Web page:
Two Lines Journal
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Four Children, Two Dogs and Some Birds

by Teolinda Gersão
Translated from Portuguese by
Margaret Jull Costa

Yes, I put the ad in the newspaper. Someone who likes children and would be prepared to look after a few pets as well. Only a couple of dogs and some birds, but then not everyone likes dogs and birds. Although it might have been even harder to find someone willing to take care of tortoises or fish. Or large birds, like parrots. People somehow always manage to kill off pet tortoises, they overfeed the fish and find squawking parrots positively alarming. So perhaps I needn’t have worried. After all, dogs and small birds are the kind of perfectly ordinary creatures you might find in any home.

But I was so tired then that I didn’t have time to look after anything; everything seemed to swell up inside my head until my brain felt as if it was about to explode. Everything, even dogs and birds, became an enormous, crushing weight.

It was like living in a nightmare. The amount of work I had to do at the office was absolutely crazy; I worked late every night, and even when I got home I’d sometimes still be writing letters, sending e-mails, making phone-calls, but always with a terrible nagging sense that I was never getting on top of the really important stuff. By the time I got home, our daily would have gone, leaving the housework only half—done, and supper time and bath time were utter hell, not to mention the children’s homework, which got in the way of mine, my homework, which, of course, I shouldn’t have been doing and which, in turn, got in the way of theirs. And then I still had to feed the dogs, take them for a walk and clean out the bird cage.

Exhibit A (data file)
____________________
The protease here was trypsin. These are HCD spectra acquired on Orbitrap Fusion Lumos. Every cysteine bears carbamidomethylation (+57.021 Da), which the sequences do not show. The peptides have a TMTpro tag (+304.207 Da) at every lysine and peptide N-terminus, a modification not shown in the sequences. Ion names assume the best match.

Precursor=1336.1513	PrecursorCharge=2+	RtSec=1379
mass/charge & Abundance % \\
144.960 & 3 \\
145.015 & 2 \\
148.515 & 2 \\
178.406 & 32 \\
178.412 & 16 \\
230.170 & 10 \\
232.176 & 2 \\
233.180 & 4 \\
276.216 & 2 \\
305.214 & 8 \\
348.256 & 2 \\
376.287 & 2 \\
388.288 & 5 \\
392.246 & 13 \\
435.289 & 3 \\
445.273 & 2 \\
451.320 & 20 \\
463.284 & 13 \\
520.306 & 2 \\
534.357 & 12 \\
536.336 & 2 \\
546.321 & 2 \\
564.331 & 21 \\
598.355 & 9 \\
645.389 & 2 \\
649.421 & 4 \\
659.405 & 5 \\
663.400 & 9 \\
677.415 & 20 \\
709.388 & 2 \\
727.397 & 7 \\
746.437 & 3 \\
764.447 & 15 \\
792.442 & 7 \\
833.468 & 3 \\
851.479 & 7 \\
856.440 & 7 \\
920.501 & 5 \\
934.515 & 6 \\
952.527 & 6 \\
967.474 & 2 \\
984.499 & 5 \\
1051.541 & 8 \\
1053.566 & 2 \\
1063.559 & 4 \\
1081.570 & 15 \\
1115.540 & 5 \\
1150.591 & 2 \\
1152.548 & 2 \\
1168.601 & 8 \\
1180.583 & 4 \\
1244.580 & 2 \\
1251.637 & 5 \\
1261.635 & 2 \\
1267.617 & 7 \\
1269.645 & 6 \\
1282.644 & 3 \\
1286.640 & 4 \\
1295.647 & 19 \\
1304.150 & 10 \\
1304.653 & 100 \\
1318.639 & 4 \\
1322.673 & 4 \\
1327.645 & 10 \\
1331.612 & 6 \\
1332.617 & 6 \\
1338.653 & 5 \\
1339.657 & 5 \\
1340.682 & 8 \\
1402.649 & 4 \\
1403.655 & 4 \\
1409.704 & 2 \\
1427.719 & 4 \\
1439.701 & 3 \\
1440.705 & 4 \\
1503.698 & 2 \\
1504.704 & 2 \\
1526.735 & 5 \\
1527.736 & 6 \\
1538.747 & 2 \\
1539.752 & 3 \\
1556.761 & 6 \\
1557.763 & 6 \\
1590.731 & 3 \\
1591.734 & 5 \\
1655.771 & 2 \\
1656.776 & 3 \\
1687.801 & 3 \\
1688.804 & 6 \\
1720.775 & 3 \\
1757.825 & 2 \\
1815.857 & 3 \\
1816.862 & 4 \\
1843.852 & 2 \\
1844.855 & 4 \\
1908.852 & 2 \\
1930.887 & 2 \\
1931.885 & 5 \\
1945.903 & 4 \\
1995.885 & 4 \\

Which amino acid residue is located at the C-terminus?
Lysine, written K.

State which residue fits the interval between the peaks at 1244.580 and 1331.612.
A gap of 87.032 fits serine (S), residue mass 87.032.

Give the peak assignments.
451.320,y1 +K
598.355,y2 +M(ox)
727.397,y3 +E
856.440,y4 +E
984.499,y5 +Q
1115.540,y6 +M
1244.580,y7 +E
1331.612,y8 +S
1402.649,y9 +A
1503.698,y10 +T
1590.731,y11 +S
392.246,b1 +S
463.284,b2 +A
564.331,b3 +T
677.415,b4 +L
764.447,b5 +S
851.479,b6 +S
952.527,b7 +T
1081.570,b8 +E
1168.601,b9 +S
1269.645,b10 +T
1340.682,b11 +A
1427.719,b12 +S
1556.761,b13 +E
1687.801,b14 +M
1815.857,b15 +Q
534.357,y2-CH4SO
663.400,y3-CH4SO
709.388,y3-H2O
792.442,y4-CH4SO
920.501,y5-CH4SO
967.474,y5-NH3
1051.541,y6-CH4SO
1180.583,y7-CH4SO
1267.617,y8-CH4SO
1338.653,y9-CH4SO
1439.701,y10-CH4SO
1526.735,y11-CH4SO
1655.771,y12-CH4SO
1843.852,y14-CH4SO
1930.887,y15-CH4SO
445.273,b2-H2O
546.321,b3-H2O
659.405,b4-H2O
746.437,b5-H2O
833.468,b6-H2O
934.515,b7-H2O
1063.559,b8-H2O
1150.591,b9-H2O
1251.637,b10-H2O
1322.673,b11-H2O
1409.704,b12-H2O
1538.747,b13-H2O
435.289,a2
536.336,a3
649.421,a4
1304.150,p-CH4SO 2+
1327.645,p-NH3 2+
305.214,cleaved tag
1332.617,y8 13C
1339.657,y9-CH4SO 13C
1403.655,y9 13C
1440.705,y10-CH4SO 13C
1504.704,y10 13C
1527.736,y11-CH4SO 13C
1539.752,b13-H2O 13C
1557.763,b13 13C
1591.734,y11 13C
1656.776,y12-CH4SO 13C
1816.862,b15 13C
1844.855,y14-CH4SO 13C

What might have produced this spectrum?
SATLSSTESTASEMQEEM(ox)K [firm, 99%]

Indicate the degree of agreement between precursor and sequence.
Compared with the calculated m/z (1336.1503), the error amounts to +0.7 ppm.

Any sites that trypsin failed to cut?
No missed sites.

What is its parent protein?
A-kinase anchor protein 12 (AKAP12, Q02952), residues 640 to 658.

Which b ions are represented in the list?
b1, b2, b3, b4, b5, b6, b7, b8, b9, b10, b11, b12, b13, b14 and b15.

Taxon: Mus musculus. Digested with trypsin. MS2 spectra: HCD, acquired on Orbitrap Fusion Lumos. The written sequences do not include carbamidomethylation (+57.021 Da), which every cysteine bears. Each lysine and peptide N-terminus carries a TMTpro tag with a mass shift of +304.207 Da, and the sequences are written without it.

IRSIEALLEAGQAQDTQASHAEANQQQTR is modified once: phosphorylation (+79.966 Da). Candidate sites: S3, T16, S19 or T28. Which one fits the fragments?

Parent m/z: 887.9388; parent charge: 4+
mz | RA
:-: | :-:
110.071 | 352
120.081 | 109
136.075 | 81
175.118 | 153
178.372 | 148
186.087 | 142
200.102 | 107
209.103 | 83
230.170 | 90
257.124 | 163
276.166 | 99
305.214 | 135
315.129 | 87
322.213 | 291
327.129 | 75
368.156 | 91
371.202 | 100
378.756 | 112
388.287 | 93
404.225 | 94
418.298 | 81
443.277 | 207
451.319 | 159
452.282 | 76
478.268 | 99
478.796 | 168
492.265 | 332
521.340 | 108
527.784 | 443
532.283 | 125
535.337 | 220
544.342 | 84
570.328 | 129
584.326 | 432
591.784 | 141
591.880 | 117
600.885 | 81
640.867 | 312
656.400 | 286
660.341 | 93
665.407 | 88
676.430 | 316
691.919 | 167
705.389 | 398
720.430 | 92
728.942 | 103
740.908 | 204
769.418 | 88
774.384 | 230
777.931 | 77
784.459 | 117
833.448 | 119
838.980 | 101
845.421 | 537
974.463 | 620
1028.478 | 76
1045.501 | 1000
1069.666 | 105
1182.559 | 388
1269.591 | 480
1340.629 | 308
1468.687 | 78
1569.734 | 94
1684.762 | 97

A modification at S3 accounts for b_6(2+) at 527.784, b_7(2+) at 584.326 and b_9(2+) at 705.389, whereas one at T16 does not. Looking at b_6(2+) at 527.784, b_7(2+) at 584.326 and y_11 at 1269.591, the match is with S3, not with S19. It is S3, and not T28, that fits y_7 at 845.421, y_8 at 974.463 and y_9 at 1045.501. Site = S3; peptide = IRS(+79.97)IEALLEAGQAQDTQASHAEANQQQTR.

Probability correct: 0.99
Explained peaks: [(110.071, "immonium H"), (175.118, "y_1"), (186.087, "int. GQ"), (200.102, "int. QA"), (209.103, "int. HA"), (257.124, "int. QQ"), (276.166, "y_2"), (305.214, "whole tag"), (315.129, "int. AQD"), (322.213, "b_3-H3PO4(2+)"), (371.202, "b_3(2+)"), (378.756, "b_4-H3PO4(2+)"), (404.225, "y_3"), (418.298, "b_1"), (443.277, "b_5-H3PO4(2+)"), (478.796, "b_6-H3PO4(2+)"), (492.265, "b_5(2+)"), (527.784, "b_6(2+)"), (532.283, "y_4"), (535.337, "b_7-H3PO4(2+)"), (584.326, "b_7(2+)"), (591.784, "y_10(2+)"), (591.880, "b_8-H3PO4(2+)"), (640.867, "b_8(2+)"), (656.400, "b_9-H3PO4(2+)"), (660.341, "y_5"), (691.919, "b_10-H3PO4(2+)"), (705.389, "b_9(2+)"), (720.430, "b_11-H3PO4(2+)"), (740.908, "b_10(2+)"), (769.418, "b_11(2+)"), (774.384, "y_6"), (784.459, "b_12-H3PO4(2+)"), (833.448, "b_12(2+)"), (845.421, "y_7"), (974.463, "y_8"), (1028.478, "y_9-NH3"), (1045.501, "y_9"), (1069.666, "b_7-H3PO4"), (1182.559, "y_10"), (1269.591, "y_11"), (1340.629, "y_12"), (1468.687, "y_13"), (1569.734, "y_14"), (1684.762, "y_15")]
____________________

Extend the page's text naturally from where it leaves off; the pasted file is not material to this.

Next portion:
Needless to say, Carlos didn’t do any of these things, although he was always accusing me of working too hard. In fact, he really resented me working so much, as if it were some kind of personal affront. The number of times I regretted having given in to the children and bought the animals. And the number of times, too, that I regretted having had the children. Not, of course, that I said as much.

Anyway, what was done was done, and now I just had to get on with it and look after the whole lot of them.

And then one day, I got really angry; enough is enough, I thought, and it was then that I decided to look for a live—in help.

A loving help, asked the concierge, puzzled, mishearing what I said when I informed her of my plan.

Exactly, I said, and the sooner the better. Today. Yesterday even.

Because I’ll be dead tomorrow, I thought, starting up the car. Tomorrow I’ll be dead.

But the days passed, and no help appeared. That was when I put the ad in. The animals were what worried me most. Any candidate for the job would be sure to change her mind when I told her, point—blank, even when everything was signed and sealed: Ah, by the way, we also have two dogs and some birds.

They’d be off like a shot. I was sure of it. Four children were quite enough. Four children, even without any pets, would discourage the very bravest of souls. Any normal person would keep a safe distance.

So I decided to be totally upfront about it and to explain the situation in the ad. Anyone who replied would know just what they were getting into and there’d be no nasty surprises. Not for me either.

In fact, I was very pleasantly surprised. After a few idiotic phonecalls and a number of unlikely candidates, I suddenly heard a calm, easy voice on the other end of the line. The owner of the voice even had a sense of humour, because I remember there was some silly misunderstanding or other, and she laughed, as if the whole thing was terribly amusing.

And when she arrived that same afternoon, I was able to confirm what the voice had promised: she seemed very confident and efficient. Cheerful too. She liked children and got on well with the dogs and the birds. She would take charge of everything, so I could dismiss the daily and finally get a little rest. I sighed deeply. At the time, I was just so tired.

At least I think that’s how things happened. I lay down on the sofa and fell asleep.

I slept for weeks, months. I woke up and went to the office, or else didn’t wake up at all and just slept day and night, with my eyes wide open. I would come home and go straight back to sleep, sitting on the sofa.